CAREFUL, if you over catalyze your resin, it can become brittle or crack. BUT, if you do not use enough, your resin could have extremely long cure times, or not ever cure completely. ALSO, when adding catalyst to resin, it is important to stir while you are adding it, and for 60 seconds after it has been completely added. Scrape the walls and the bottom while stirring.
Have I scared ya? I didn't mean to. It's easy, just follow the instructions on the resin container and use your best judgement. (Here is an excellent tip sheet too.)
Step 5: Glassing in the Patches
When you glass in the patches, think of it as making a sandwich. The resin is your bread, and the fiberglass is your meat and cheese and fixins. You start with a paintbrush and apply a layer of resin to the area which will be receiving the patches. Then paint your largest patch with resin and smoosh it on to your prepared surface. Coat your next patch with resin, and apply it directly on top of your previous piece. So on and so forth until you have sufficiently stepped down to your smallest patch.
If you have unwanted catalyzed resin drips on the other side, those clean up quickly with Mineral Spirits on a rag. Just be sure to get to them before they harden.
Step 6: Filling Small Holes.
I had drilled some small holes to sink some U-bolts into them last year, but wanting a clean start, I decided to patch these as well. Using the remaining catalyzed resin I didn't use for the patches - I mixed in some of the chopped fiberglass flake. After that was well mixed, we backed all the holes with duct tape and then began to fil with fiber flake, and sealed with a single small fiberglass sheet patch.
I would liken it to smearing a wound with antibiotic ointment, then putting a bandaid on it.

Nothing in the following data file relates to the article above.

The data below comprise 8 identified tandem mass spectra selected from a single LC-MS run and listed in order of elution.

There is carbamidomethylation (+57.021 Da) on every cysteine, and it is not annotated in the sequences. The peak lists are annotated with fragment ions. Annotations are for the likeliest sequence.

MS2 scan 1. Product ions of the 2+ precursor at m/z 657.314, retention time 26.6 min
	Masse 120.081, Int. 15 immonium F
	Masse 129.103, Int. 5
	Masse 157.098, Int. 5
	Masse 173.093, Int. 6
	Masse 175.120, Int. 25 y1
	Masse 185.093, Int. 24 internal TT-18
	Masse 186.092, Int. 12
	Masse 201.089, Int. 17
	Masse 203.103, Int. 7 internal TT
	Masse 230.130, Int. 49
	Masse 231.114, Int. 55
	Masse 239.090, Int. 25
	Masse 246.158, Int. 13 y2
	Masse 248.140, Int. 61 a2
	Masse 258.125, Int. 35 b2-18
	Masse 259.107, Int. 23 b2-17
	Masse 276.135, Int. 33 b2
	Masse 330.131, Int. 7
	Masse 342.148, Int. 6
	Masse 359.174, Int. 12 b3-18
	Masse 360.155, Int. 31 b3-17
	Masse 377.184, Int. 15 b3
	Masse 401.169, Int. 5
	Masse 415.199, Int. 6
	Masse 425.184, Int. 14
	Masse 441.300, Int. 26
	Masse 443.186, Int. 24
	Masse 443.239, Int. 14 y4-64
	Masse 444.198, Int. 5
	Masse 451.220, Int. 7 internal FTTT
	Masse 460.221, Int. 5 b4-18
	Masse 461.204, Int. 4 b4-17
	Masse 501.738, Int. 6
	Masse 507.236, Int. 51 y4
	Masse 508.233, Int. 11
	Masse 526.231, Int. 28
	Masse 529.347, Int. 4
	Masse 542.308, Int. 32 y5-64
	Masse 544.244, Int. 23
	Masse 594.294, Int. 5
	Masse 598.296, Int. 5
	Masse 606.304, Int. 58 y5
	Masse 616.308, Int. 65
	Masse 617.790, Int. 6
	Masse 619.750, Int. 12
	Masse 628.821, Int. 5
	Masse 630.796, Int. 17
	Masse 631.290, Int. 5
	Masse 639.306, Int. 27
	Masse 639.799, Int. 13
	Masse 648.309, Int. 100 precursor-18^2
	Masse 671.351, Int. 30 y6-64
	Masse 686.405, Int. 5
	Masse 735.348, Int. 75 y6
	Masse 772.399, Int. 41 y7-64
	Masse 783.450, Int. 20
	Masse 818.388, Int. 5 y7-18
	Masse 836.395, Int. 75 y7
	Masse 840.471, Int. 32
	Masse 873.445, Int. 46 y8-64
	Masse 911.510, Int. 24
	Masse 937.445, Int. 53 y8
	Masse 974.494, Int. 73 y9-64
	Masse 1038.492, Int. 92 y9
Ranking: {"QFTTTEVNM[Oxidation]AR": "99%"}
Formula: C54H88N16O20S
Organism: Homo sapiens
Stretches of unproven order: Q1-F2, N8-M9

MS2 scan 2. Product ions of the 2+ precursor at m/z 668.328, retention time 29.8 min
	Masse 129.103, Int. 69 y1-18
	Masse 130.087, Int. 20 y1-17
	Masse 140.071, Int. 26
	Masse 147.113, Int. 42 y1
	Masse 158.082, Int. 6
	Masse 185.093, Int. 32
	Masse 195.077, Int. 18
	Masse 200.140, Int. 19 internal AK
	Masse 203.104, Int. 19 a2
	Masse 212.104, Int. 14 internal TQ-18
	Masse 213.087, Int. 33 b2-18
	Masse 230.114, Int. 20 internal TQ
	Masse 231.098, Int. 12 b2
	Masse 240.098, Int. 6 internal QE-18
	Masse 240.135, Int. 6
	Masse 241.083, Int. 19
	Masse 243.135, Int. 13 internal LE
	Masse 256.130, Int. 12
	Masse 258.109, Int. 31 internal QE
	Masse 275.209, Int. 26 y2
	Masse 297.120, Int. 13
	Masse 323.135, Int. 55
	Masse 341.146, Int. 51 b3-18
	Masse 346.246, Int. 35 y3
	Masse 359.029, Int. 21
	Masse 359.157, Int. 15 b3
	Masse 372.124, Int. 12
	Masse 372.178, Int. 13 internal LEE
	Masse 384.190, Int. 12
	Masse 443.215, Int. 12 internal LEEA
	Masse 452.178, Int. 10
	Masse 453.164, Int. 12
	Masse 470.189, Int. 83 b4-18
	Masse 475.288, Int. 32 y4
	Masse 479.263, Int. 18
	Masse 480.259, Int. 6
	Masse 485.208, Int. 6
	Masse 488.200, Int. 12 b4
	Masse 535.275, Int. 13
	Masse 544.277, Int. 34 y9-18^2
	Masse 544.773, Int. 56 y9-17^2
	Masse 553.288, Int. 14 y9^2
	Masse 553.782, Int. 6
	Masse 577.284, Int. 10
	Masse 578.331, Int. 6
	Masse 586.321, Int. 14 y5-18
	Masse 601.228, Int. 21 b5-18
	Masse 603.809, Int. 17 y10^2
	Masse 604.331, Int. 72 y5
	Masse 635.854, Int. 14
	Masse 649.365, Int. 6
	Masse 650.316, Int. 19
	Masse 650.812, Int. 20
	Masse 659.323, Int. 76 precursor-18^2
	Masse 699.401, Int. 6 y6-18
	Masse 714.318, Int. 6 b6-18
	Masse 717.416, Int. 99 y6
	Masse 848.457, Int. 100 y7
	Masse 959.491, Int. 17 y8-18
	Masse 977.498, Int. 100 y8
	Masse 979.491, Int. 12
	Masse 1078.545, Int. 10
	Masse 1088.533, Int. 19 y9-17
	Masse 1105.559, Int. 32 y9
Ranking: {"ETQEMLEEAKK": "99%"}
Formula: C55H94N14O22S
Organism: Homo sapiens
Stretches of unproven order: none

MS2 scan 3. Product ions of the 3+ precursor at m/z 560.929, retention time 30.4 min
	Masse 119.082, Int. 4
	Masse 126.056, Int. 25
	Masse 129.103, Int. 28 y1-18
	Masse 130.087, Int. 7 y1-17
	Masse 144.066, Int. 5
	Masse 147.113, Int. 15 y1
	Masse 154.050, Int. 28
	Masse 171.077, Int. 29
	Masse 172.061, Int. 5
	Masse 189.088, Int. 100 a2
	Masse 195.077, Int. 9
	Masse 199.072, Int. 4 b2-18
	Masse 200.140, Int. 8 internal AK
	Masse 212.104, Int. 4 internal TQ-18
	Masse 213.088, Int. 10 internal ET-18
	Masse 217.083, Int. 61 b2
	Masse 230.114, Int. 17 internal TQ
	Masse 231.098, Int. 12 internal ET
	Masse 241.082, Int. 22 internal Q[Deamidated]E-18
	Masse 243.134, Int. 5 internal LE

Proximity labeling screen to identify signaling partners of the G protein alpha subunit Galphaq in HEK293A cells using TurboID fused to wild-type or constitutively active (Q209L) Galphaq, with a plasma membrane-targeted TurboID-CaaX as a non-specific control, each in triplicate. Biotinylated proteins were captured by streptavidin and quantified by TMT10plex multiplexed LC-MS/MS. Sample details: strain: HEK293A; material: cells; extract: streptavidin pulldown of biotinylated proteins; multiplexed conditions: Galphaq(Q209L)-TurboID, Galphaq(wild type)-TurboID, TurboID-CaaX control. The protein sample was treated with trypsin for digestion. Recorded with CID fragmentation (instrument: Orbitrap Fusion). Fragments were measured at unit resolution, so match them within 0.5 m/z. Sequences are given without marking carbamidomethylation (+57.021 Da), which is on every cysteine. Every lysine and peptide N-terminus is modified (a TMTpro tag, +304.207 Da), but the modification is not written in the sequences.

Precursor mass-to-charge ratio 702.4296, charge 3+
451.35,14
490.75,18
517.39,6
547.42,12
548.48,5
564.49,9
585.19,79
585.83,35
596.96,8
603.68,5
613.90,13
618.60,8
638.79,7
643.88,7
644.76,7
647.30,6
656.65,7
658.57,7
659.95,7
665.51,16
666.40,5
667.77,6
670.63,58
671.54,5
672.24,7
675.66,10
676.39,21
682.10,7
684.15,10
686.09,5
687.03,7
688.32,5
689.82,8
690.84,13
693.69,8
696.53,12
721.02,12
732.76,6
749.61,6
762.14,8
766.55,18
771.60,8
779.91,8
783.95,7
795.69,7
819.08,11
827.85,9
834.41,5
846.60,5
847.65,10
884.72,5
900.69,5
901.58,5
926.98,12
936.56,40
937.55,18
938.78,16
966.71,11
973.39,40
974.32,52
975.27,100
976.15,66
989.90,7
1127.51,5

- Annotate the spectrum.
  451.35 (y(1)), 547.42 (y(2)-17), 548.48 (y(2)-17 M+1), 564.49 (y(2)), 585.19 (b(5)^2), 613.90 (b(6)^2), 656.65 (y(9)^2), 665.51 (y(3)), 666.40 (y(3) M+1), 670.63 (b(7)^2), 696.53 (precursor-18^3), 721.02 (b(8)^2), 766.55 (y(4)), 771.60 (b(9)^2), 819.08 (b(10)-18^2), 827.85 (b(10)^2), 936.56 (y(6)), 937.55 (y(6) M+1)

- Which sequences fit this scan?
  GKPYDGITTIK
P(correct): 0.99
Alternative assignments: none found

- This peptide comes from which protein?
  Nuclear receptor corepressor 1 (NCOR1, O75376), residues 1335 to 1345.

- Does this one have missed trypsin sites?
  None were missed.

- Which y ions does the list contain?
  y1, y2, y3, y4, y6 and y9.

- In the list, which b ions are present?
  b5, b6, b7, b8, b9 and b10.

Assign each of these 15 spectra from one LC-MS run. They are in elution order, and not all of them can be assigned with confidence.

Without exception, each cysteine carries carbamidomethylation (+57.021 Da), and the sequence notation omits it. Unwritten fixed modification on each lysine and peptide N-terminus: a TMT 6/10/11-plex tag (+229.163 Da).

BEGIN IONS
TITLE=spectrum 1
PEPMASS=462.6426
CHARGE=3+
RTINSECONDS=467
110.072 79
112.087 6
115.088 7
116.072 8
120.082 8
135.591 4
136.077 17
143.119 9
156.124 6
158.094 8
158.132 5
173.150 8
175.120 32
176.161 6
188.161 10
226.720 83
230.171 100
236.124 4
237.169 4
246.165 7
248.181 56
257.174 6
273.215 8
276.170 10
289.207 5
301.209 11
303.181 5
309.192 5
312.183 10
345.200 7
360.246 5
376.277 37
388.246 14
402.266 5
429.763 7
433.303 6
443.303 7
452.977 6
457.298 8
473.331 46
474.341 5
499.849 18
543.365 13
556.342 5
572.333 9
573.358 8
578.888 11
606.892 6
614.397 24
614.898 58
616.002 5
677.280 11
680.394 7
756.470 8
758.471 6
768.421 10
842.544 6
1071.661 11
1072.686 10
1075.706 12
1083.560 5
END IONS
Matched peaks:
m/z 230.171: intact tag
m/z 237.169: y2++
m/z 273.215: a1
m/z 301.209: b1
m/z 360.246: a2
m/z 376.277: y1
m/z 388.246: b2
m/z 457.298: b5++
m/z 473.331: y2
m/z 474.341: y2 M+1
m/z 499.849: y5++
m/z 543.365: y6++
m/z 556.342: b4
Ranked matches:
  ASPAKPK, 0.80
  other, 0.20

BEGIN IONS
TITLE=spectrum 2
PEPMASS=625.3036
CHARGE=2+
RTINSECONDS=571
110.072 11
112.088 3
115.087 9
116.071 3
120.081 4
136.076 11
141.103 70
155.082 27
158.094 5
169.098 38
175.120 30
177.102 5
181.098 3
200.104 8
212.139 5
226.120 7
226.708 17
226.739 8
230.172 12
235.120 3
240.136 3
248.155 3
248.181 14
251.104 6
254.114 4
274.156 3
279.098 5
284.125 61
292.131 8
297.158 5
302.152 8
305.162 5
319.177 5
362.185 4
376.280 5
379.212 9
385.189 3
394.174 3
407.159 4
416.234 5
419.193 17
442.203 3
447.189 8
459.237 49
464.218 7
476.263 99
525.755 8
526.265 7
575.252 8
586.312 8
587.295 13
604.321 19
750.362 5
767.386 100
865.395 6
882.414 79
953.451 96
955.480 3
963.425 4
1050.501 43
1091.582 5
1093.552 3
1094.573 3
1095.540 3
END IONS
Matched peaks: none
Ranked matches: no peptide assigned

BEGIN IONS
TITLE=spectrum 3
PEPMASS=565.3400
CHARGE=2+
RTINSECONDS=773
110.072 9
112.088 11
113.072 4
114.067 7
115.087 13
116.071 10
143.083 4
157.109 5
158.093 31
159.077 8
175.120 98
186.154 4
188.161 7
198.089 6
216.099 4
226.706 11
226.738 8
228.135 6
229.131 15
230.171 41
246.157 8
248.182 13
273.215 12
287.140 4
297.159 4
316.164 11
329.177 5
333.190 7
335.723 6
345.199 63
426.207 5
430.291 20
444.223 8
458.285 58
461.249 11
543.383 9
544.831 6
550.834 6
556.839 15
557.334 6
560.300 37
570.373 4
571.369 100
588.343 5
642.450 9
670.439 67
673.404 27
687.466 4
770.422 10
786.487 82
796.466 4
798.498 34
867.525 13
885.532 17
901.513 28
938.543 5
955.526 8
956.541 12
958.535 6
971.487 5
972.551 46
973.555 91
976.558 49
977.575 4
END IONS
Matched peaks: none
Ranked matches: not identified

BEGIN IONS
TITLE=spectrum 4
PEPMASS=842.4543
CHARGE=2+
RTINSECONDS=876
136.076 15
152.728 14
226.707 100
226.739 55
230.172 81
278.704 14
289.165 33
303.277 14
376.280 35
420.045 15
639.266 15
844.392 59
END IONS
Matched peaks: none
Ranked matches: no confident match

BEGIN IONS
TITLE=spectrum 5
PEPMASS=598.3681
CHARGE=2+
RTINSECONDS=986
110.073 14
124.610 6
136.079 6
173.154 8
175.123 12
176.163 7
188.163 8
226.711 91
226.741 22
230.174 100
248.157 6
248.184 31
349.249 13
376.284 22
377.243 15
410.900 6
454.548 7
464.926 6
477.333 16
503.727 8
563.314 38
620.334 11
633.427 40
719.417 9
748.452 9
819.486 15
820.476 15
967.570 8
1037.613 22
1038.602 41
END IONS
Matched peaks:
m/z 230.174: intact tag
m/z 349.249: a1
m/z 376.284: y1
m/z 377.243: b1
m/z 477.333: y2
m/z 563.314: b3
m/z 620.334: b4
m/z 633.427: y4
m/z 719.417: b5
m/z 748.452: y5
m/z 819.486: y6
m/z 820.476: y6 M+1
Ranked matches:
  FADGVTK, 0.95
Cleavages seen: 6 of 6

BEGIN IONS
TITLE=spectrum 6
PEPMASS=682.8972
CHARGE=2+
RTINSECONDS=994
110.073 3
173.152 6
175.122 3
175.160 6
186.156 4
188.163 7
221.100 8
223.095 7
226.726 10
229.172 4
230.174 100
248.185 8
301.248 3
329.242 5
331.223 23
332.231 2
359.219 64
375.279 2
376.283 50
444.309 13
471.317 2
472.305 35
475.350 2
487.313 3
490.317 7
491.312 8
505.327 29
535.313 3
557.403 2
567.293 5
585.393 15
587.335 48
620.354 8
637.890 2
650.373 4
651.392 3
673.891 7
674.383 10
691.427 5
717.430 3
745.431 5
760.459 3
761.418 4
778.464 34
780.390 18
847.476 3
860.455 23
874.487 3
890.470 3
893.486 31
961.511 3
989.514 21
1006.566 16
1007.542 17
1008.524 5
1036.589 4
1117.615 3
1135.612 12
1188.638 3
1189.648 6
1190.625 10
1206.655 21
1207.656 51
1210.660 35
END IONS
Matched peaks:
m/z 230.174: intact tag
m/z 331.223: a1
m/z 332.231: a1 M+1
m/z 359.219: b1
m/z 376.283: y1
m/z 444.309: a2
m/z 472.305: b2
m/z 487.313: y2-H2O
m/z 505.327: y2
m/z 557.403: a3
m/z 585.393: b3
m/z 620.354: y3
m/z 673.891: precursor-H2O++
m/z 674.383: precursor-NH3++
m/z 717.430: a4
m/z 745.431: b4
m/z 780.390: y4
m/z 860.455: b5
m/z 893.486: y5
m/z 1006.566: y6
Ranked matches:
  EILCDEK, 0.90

Step 7: Backfill, If Necessary.
BE SURE YOUR FIBERGLASS AND RESIN IS COMPLETELY SET BEFORE THIS STEP! We let the resin set up for two nights.
This is when the Magic Sculpt comes into play, we used it like you would use a wood filler on a hole in lumber. It is a 2-part clay that needs to be mixed thoroughly for a few minutes to work effectively. We made 2 long ropes, then twisted those together, then twisted that rope, and kept twisting until it was more like mixing and squishing.
The putty was used to fill a few un-even pits in the gelcoat of the fiberglass from the rough patching we had done.
Once the putty had set up, we were able to sand it down to a smooth surface.
I will continue posting Instructables about this project as it progresses, stay tuned!
Removing Automotive Adhesive
We have a be nice policy.
Please be positive and constructive.
once the fiberglass is layed up, it should immediately be rolled out with a fin or bubble roller to remove any air trapped in between layers or part. air bubbles reduce bond and will expand with heat, causing future problems. these air bubbles (air bombs) reduce strength of repair and can also fail leaving a hole in glass and paint or gelcoat
the smaller patch should be applied first, next size up secondly, then largest third. this gives you more bonding layers. this isnt so much an issue with a minor repair, but when doing larger repairs using technical fibers, you would want your layers staggered. this is so each layer has bonding area, and the ones on top bond to the layers underneath as well as the outer circumference.